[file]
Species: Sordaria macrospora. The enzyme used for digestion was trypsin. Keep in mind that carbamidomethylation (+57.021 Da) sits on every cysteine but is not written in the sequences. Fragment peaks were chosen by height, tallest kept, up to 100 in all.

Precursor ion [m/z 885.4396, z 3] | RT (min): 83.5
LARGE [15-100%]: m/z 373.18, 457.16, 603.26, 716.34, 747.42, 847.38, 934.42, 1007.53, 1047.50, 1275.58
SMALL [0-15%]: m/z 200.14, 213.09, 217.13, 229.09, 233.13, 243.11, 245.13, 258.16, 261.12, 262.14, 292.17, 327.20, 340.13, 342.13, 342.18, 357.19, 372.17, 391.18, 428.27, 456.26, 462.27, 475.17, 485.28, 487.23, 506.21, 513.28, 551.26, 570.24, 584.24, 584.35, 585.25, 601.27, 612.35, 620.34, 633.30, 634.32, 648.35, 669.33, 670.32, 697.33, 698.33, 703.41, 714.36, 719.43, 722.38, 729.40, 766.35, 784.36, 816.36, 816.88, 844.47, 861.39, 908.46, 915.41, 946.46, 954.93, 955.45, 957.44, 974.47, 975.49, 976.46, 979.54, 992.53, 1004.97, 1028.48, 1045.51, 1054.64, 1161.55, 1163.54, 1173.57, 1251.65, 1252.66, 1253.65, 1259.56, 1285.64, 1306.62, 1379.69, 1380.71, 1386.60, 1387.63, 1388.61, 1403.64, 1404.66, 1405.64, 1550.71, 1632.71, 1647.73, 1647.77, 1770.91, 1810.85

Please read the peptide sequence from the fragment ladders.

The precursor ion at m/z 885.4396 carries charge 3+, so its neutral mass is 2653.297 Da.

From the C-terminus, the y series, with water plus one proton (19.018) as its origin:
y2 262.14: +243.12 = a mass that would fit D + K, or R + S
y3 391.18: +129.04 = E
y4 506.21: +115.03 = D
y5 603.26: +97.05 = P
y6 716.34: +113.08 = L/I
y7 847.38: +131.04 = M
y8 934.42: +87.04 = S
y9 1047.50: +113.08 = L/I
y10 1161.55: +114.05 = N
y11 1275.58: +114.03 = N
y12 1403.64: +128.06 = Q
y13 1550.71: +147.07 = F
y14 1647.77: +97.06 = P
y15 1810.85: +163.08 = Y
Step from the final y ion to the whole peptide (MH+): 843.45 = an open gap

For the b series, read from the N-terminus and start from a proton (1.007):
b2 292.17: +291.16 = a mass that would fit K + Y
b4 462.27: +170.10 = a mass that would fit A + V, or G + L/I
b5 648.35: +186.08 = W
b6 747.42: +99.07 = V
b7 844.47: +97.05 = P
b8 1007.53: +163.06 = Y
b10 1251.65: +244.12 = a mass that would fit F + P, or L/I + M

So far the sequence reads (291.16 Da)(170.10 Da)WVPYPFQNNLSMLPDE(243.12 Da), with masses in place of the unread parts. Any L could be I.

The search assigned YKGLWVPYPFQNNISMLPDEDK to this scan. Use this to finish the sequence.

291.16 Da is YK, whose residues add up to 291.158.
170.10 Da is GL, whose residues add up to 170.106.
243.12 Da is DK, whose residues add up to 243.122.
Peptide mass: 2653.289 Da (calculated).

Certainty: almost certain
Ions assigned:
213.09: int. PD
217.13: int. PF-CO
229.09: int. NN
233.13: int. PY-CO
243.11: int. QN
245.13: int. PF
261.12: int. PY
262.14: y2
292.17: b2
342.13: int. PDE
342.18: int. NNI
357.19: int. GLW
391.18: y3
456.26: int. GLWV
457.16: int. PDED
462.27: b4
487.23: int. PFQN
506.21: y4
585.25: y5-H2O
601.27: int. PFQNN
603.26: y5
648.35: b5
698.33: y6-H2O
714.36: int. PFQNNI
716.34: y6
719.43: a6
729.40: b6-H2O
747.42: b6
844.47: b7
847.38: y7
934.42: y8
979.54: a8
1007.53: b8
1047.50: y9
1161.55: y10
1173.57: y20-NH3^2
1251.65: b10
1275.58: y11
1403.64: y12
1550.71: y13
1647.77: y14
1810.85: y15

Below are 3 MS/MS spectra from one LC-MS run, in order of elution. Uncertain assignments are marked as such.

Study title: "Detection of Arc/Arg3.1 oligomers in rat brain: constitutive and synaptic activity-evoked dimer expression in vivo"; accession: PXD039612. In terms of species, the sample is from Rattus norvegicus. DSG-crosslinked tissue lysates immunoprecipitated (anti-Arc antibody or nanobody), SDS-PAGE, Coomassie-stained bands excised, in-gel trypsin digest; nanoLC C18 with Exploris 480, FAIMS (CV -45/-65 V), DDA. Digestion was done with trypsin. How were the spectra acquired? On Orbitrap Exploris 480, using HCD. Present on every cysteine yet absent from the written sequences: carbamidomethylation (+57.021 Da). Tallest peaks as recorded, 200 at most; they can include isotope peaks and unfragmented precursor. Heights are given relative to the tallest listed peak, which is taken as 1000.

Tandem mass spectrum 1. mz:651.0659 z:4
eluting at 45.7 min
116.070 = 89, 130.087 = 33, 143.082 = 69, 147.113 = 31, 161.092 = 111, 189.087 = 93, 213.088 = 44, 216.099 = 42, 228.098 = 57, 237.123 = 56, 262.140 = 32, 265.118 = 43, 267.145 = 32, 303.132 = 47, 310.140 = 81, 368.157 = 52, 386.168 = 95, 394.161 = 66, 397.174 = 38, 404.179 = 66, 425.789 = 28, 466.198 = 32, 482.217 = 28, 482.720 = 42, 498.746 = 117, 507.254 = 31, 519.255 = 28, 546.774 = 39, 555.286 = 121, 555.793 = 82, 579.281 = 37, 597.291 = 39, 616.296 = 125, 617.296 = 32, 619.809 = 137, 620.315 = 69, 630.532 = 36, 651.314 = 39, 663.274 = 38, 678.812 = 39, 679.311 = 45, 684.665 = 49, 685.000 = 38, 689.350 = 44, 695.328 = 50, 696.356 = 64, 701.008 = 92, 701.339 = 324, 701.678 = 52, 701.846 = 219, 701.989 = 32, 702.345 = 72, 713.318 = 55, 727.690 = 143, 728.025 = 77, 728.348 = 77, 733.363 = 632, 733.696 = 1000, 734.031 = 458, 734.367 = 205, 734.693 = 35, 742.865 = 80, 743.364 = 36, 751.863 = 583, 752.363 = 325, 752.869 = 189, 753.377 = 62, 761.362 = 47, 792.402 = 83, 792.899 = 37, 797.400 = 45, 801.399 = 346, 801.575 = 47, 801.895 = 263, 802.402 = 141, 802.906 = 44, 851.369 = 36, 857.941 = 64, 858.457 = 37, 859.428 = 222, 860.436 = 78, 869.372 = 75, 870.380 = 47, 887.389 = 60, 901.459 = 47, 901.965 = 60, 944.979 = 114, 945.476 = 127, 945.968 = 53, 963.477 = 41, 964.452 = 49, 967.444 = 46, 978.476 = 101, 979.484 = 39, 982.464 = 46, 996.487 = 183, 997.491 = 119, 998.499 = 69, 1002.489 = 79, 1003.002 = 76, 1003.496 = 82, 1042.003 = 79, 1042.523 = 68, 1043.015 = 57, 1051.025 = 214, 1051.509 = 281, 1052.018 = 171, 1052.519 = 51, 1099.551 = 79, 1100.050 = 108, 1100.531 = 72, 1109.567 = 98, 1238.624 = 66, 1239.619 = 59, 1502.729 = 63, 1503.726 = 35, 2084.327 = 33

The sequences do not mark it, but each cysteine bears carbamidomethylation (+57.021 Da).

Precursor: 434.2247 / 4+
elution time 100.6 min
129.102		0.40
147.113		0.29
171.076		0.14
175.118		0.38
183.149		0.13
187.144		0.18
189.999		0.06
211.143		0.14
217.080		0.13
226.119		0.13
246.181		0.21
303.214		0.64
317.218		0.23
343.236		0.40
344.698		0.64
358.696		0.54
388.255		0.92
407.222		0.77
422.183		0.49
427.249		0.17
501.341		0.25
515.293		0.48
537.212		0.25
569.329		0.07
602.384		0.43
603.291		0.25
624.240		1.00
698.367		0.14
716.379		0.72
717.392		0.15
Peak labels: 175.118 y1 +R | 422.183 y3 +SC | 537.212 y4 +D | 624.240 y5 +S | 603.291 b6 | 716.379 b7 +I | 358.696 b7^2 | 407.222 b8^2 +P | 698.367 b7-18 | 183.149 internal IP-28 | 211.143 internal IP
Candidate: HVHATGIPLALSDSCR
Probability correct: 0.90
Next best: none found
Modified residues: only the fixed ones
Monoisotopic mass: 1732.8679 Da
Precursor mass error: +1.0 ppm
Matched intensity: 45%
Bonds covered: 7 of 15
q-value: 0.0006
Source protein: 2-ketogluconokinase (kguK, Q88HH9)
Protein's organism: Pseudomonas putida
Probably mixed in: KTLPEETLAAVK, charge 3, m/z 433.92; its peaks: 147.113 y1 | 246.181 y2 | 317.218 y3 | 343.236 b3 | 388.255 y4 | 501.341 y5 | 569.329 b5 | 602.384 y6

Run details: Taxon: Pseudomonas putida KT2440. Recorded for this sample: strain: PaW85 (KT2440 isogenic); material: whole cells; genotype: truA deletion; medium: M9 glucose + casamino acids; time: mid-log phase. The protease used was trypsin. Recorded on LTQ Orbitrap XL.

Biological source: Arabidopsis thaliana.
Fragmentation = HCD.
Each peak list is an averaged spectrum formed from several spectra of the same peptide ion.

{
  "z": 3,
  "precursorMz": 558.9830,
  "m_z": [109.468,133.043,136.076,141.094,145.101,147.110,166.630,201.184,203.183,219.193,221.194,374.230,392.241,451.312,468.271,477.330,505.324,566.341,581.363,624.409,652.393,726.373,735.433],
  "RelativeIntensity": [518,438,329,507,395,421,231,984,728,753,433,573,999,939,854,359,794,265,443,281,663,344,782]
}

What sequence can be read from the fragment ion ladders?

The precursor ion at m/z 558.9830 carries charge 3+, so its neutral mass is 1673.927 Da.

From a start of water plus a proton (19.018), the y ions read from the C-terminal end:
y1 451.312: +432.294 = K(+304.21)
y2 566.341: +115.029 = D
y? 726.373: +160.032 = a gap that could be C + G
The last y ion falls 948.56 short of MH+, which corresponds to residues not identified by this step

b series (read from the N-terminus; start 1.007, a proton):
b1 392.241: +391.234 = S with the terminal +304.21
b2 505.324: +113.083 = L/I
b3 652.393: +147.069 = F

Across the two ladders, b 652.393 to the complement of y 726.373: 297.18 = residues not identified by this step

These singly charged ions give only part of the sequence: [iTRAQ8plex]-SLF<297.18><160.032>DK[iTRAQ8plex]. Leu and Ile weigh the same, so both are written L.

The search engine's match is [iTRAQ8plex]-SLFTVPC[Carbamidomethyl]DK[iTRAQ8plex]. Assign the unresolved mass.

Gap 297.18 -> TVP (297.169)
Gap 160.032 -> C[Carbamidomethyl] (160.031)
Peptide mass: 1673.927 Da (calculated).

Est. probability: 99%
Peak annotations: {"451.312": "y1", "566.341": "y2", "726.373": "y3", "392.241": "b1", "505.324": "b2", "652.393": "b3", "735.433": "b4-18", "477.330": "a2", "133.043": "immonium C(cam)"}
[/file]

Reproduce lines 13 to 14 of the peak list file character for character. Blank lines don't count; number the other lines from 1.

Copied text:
y7 847.38: +131.04 = M
y8 934.42: +87.04 = S